|In Memory of|
GERVASE THORPE SPENDLOVE
The Prince of Wales’s South Lancashire Regiment
Who died on 17th November 1914
Buried Plot II. Row E. Grave 19
Ypres Town Cemetery, West Flanders, Belgium
Commemorated in Perpetuity
by the Commonwealth War Graves Commission
Remembered with Honour
Memorial in Ypres Town Cemetery
Having been with the regiment in the front line area for less than a week this young officer was killed after having been struck by a shell fragment
whist on duty in the Ypres sector. It was reported that the eighteen year old officer never regained consciousness and died in an ambulance before
reaching the nearest hospital.
Gervase Thorpe Spendlove was the eldest son of Joseph Gervase and Edith Mary Spendlove of the "The Willows", Dovecote Lane, Beeston the family
later moving to "Brooklands", North Collingham, Nottinghamshire.1
He was born on the 29th December 1895 in Nottingham and was educated at Oundle School (Sidney House), Northamptonshire2. He joined the boarding
school there in September 1909. leaving in July 1913. He then joined the motor section of the Legion of Frontiersmen a few months before the outbreak of war.
After helping with recruitment work he started out, with three others, on motor cycles, for General Headquarters in France with a letter of recommendation
to Sir John French, and they were attached by the Commander-in-Chief at General Headquarters, to the Royal Engineers as dispatch riders with the rank of
corporal. Corporal Spendlove was later given a commission after an appeal came for men with OTC training, and was attached to the South Lancashire Regiment.
2nd Lieutenant Spendlove was killed on 17th November 1914 and is buried in Ypres Town Cemetery. There is a memorial to him inside Beeston Parish Church.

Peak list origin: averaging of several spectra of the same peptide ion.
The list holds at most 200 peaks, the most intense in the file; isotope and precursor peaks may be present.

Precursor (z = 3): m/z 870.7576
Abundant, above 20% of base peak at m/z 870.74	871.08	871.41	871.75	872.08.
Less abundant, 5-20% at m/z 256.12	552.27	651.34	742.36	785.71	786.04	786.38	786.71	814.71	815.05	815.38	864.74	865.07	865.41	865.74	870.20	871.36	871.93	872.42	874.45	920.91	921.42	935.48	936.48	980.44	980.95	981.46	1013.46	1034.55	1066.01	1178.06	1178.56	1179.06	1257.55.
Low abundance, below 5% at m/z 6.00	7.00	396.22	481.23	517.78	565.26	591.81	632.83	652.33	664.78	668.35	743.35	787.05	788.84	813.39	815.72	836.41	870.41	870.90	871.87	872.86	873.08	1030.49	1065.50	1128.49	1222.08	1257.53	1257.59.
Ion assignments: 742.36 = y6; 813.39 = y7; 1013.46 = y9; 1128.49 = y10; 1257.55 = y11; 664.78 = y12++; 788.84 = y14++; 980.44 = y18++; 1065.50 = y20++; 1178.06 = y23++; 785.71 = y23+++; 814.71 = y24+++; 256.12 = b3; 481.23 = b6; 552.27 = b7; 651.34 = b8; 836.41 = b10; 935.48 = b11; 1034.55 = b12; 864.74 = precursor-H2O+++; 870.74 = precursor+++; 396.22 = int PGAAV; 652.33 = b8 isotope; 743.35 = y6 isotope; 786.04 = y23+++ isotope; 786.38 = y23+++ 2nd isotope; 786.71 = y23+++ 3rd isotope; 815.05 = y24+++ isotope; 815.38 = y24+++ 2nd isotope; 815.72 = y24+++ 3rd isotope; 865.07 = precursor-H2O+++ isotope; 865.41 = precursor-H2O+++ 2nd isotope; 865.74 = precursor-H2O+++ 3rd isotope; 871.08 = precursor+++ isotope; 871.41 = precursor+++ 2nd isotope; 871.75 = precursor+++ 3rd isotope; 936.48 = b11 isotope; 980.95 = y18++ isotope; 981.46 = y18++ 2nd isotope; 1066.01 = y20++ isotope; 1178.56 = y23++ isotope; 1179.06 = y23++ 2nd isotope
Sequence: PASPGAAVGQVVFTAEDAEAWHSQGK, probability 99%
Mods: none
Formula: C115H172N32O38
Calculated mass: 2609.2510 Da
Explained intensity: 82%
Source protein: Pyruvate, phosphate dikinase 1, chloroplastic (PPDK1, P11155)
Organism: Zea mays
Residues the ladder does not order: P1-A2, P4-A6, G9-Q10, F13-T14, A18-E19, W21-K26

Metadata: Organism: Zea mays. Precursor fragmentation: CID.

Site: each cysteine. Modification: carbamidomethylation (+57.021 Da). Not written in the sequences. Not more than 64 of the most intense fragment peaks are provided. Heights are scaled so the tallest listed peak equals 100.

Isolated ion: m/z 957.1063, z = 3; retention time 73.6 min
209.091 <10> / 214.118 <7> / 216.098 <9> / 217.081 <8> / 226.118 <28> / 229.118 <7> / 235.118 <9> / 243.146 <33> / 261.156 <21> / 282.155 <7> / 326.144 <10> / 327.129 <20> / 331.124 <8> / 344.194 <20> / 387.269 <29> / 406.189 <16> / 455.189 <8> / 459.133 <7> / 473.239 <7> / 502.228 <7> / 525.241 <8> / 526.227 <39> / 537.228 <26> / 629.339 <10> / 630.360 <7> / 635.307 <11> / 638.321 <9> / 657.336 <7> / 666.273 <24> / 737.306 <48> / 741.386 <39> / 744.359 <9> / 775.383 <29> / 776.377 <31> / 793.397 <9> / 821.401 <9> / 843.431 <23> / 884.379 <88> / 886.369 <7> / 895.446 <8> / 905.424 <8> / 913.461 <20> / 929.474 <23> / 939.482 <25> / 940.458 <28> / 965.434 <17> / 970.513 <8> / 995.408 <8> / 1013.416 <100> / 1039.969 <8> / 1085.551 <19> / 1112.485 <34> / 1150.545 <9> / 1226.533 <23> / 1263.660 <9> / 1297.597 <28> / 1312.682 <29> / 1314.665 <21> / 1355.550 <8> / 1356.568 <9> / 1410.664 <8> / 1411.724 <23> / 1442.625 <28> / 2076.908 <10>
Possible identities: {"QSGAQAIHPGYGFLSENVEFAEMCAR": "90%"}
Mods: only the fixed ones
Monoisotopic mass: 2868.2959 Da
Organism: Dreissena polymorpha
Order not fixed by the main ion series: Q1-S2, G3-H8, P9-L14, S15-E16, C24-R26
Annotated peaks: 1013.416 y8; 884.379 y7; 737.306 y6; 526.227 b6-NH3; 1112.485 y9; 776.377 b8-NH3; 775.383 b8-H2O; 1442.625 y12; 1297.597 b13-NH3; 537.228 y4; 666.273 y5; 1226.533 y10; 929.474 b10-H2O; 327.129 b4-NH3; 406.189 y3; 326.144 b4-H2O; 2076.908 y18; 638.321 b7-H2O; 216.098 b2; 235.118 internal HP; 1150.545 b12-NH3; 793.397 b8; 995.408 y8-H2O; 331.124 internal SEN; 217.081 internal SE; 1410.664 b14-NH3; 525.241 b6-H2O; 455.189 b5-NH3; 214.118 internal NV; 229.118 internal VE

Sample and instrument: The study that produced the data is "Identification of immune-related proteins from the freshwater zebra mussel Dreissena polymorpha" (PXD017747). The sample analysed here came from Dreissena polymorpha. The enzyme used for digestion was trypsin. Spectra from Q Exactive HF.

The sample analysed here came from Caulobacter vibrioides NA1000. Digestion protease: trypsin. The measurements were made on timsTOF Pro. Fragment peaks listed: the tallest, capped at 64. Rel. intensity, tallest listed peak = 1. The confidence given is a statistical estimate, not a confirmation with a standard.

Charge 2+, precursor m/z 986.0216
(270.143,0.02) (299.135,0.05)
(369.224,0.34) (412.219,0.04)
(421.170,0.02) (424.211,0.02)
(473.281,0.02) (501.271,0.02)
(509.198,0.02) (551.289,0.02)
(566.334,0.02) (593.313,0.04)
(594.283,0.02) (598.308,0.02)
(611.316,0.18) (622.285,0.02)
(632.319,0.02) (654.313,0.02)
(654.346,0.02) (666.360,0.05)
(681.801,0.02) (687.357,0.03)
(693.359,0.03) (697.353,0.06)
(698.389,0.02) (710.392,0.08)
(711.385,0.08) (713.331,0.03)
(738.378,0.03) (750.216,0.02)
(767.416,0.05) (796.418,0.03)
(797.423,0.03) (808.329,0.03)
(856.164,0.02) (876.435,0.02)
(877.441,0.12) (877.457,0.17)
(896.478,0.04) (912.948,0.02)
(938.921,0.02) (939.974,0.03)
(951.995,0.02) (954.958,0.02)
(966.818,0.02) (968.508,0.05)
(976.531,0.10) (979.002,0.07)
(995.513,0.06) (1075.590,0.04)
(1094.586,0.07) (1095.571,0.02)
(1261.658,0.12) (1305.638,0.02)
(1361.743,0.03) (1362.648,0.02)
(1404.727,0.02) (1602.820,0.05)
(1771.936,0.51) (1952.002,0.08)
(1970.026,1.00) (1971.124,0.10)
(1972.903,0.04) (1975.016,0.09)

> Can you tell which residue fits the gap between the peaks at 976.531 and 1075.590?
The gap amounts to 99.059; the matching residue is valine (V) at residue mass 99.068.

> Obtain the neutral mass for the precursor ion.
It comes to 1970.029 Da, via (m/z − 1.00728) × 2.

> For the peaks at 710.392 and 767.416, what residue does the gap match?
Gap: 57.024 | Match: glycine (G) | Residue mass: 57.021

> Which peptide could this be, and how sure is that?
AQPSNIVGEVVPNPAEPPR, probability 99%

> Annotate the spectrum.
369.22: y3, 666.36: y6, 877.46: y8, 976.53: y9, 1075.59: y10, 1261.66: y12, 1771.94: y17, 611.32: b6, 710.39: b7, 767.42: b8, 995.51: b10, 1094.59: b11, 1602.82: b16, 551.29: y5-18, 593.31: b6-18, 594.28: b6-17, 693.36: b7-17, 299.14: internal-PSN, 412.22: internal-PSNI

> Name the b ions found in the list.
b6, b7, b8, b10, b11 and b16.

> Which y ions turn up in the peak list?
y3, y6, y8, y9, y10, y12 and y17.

The young officer's parents also gave loyal service. His father, an Embroidery Manufacturer, took a prominent role in the local company of Reserves, while
his mother served as Commandant of the Beeston Branch of the British Red Cross. This unit was in operation on the premises of the "The Cedars&", Beeston.
This fine old property was kindly loaned by a Mrs. Poyser for the duration of the war. Known as the Voluntary Aid Detachment Hospital, it was opened in 1915 and
from then until its closure it contained its full quota of 26 wounded members of the forces.
1Joseph Gervase Spendlove (b. c1857, Nottingham) married Edith Mary Thorpe (b. c1870, Nottingham, dau. of William Thorpe, a corn mechant of Lenton House,
Lenton, Notts) at Lenton Parish Church on 26 June 1890. At the time of the 1901 census, the family was living at 5 Brunel Terrace, Derby Road, Nottingham. Gervase
Spendlove, then age 5. is listed, as well as two elder sisters, Violet Mary (b. 1891), and Phyllis Muriel (b. 1893). Three servants were employed. (Census piece
3154, Folio 42). A younger brother, William Vernon Lewis Spendlove was born in 1909, probably at Beeston.
2Some 960 men from Oundle School are known to have served in the Great War. Of these, 222 were killed in action, died of wounds, accidents or illnesses.
Three were awarded the Victoria Cross; these included Geoffrey Vickers, the son of Charles Henry Vickers, part of the lace manufacturers, Vickers & Hine Ltd. More
details are at http://www.inmemories.com/RollOfHonour/oundleschool.htm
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